The blackboard from my class's discussion on 1 April of a passage from Kazuo Ishiguro's The Remains of the Day. This passage, to be precise:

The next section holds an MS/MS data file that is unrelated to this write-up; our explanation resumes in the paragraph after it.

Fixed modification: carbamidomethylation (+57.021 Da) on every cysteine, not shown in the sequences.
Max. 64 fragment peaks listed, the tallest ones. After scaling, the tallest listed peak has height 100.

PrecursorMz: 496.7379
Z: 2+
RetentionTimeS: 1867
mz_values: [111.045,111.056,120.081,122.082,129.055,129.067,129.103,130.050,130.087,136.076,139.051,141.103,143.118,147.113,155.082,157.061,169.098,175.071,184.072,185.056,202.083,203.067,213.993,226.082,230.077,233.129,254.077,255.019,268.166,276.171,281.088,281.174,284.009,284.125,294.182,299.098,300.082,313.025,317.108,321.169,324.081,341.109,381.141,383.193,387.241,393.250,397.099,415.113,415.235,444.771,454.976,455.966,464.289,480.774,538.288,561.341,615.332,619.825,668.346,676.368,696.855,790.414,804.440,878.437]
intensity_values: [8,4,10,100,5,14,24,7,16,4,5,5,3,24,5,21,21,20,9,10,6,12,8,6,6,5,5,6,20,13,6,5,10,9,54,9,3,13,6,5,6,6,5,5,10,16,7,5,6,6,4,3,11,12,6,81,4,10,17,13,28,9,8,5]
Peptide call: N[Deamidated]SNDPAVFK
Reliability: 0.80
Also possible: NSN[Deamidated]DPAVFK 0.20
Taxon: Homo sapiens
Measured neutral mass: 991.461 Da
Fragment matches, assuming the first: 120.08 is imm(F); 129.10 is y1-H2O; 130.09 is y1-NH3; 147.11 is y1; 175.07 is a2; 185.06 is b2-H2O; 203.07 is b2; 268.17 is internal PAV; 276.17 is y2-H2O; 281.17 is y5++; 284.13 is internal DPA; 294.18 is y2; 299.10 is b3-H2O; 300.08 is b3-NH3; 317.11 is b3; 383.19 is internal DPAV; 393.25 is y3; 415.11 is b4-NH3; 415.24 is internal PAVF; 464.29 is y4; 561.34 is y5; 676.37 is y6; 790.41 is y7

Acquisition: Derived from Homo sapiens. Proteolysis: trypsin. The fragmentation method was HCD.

It has never, of course, been my privilege to have seen such things at first hand, but I will nevertheless hazard this with some confidence: the English landscape at its finest – such as I saw it this morning – possesses a quality that the landscapes of other nations, however more superficially dramatic, inevitably fail to possess. It is, I believe, a quality that will mark out the English landscape to any objective observer as the most deeply satisfying in the world, and this quality is probably best summed up by the term ‘greatness’. For it is true, when I stood on that high ledge this morning and viewed the land before me, I distinctly felt that rare, yet unmistakable feeling – the feeling that one is in the presence of greatness. We call this land of ours Great Britain, and there may be those who believe this a somewhat immodest practice. Yet I would venture that the landscape of our country alone would justify the use of this lofty adjective.